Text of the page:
The Boston Consulting Group (BCG) has published the Sustainable Economic Development Assessment (SEDA) The SEDA was first published in 2012 with the aim of assessing what policy areas deserve attention to support economic growth and wellbeing simultaneously. The 2018 edition of the study covers 152 countries, and the methodology is based on 3 categories of wellbeing (economics, investments and sustainability), which are collectively covered by 10 dimensions using 40 publicly available indicators. The category of sustainability covers equality, civil society, governance and environment. A wealth-to-well-being coefficient is used to assess how effectively one country’s level of gross national income (GNI) per capita is converted into their given SEDA score. Overall the report shows that well-being has improved in the world over the past decade, and that investing in education and employment can best support well-being in advanced countries. However, the report also highlights that air quality and carbon emissions have worsened in most countries.
Kate Raworth’s doughnut model (see figure 1) has been used to estimate values of “national doughnuts” which aim to reflect the extent to which a country is meeting its people’s essential needs while at the same time ensuring that its use of Earth’s resources remains within its share of the planet’s biophysical boundaries.
Figure 2 (below) shows the characteristics of 150 countries, computed from publicly available data. The analysis shows three clusters of countries – those which do not meet the social and economic needs of their citizens and do not cross biophysical boundaries; those which cross biophysical boundaries while not meeting the needs of their citizens, and counties which meet the social and economic needs of their citizens but are crossing biophysical boundaries. She suggests that imaginative names are needed for each quadrant, to aid communication with the public.
This type of scatter plot is useful in communication – in the graphic above, the G20 countries are in red. The graphic is also useful in informing an answer to the question: "Does more income (social thresholds achieved) correlate with transgression of biophysical boundaries?"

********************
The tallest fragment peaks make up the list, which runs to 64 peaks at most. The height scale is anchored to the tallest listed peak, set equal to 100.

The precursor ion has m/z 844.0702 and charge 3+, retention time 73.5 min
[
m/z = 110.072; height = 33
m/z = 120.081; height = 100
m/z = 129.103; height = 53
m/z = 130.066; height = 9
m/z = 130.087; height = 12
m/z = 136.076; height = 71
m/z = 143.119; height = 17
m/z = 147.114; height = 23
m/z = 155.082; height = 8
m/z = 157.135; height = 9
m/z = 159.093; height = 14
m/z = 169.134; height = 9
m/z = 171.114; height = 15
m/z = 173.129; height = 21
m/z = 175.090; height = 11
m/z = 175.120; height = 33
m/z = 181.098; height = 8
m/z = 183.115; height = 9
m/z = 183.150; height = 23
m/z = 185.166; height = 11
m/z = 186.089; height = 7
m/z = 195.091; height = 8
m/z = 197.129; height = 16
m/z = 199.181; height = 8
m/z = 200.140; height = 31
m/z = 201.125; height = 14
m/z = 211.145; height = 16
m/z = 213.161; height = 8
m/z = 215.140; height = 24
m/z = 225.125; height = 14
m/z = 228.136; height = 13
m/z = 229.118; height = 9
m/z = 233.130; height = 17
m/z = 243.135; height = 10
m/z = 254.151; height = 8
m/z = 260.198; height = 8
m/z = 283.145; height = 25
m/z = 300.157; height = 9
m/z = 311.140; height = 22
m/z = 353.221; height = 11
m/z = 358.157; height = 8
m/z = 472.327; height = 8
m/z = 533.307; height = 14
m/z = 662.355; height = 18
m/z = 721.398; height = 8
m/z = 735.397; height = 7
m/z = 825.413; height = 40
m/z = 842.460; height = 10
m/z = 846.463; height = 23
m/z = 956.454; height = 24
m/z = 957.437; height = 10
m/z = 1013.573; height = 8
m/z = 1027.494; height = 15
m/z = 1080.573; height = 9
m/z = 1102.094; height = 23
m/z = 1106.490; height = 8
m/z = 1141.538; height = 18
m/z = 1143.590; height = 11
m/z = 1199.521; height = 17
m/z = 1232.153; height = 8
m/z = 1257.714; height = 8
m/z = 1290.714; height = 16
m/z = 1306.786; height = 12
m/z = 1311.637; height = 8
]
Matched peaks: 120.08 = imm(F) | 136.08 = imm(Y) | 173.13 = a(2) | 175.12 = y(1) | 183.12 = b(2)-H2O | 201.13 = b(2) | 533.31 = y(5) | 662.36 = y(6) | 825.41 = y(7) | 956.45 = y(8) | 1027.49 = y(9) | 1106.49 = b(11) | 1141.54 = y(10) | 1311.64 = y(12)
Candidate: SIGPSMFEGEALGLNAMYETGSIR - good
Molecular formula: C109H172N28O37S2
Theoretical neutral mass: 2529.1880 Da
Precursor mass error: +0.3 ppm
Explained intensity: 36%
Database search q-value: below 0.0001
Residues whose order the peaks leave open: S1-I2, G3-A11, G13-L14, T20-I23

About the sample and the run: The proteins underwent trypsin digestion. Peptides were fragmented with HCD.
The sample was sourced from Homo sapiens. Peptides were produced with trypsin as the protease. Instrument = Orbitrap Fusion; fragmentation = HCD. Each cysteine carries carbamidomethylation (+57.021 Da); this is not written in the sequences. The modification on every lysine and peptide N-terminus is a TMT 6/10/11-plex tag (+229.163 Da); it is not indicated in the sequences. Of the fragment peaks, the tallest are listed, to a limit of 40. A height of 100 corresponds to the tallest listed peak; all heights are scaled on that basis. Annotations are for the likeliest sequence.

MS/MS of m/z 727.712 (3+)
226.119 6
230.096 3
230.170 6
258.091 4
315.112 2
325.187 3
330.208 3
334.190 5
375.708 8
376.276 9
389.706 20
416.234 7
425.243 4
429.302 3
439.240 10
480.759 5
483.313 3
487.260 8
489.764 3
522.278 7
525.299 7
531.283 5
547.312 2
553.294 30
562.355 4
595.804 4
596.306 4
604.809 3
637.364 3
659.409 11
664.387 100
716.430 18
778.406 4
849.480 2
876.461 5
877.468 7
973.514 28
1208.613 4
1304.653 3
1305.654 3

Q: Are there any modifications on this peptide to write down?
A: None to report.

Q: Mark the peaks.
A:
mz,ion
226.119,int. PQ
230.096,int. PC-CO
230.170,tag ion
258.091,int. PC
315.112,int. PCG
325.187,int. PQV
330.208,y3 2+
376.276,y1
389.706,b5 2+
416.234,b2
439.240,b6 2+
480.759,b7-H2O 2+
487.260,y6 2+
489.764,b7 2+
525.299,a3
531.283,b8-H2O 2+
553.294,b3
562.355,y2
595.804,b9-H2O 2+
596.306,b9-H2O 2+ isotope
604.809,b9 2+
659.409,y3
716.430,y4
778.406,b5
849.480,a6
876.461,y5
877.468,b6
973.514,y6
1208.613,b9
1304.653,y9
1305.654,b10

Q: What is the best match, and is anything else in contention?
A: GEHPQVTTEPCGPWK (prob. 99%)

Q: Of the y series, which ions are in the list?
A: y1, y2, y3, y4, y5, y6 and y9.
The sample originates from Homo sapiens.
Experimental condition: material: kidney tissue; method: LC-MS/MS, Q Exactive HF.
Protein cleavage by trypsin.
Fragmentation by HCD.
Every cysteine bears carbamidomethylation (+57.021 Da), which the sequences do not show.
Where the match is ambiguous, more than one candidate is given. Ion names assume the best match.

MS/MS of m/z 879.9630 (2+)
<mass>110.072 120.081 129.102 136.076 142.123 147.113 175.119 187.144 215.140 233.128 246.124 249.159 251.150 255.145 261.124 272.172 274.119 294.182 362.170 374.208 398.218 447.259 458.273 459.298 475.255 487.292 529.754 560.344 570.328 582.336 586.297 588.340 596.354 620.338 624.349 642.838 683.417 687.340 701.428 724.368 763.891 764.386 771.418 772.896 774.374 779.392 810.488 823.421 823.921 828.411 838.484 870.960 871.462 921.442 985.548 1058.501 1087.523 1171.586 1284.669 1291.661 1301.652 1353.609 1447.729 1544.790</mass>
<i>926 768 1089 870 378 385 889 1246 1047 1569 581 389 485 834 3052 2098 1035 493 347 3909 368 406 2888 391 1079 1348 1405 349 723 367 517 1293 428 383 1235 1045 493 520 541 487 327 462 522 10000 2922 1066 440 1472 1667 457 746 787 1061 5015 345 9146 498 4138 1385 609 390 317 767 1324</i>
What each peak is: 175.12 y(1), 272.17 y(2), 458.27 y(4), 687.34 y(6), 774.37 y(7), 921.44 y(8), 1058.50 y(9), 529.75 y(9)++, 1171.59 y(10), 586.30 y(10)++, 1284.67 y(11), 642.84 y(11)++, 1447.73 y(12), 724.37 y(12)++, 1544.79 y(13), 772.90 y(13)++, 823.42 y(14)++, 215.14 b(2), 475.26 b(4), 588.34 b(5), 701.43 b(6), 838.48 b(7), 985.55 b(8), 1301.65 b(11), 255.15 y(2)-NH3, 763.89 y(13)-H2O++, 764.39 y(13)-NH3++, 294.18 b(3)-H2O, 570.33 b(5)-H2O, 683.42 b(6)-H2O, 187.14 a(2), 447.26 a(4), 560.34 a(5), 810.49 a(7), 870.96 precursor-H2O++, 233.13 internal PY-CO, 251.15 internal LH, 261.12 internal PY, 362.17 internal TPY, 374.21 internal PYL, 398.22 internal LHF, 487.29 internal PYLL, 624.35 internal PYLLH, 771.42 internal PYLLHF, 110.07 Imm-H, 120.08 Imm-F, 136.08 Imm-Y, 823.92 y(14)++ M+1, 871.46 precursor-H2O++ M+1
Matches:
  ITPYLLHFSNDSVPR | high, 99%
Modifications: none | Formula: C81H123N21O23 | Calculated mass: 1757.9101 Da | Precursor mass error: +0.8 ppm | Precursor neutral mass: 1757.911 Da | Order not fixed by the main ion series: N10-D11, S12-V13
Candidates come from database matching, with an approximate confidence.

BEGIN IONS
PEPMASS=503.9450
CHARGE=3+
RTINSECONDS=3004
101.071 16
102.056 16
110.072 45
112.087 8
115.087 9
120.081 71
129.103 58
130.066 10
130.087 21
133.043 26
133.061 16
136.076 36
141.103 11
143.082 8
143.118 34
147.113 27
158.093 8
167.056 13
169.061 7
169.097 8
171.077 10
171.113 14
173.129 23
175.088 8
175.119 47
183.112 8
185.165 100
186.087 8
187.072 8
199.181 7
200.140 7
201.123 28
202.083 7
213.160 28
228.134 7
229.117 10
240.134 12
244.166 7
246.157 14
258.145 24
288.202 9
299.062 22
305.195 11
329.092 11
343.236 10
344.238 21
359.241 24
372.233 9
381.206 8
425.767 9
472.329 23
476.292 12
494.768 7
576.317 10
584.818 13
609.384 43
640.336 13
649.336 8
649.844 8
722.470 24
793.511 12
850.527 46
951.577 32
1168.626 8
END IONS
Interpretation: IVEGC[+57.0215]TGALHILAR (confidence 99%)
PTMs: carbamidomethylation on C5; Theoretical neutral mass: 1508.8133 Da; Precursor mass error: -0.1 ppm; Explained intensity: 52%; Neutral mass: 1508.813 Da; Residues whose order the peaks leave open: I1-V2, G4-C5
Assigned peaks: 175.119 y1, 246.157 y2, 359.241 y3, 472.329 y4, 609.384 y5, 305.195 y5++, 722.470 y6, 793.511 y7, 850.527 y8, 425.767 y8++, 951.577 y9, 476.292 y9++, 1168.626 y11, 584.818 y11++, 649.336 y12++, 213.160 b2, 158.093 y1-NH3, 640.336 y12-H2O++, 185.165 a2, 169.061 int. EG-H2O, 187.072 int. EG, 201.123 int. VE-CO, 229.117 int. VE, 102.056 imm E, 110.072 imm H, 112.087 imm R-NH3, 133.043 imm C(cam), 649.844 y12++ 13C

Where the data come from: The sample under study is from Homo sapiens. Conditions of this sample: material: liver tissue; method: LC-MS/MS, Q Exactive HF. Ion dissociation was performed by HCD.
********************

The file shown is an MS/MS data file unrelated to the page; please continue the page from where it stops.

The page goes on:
While there is a clear trend, outliers Russia, Turkey and South Africa suggest that some countries damage their biophysical environment without providing wealth or standards of social structure for their citizens. The countries that are better at achieving social thresholds with less transgression of biophysical boundaries (Germany, Japan, UK, South Korea) are all at Level 4 in the UN nomenclature popularised by Hans Rosling. He found that more people are now middle class (levels 3 and 4) than poor, 3 billion globally. Using dental hygiene as a quick indicator (see figure 3).
Figure 2 (above) suggest that middle class people can make choices, and these choices may well diverge from “rational economic man” profiles. For instance:
Economists are at their least useful when a measuring stick should not be used at all. They have been known to calculate, for example, the financial gains from achieving gender equality. But gender equality has an intrinsic value, regardless of its impact on GDP.
What this suggests to us is that, once people are above Level 2 living standard, they – and their governments – are able to exercise choice. This means that attempts to set policies based on GDP will ignore the real concerns of citizens – with their cultural and generational differences. We echo the question raised in the Atlantic Monthly “Why do economics classes barely mention behavioural economics?”, and ask – is work taking place to develop economic models based on a post-industrial view of people? Please?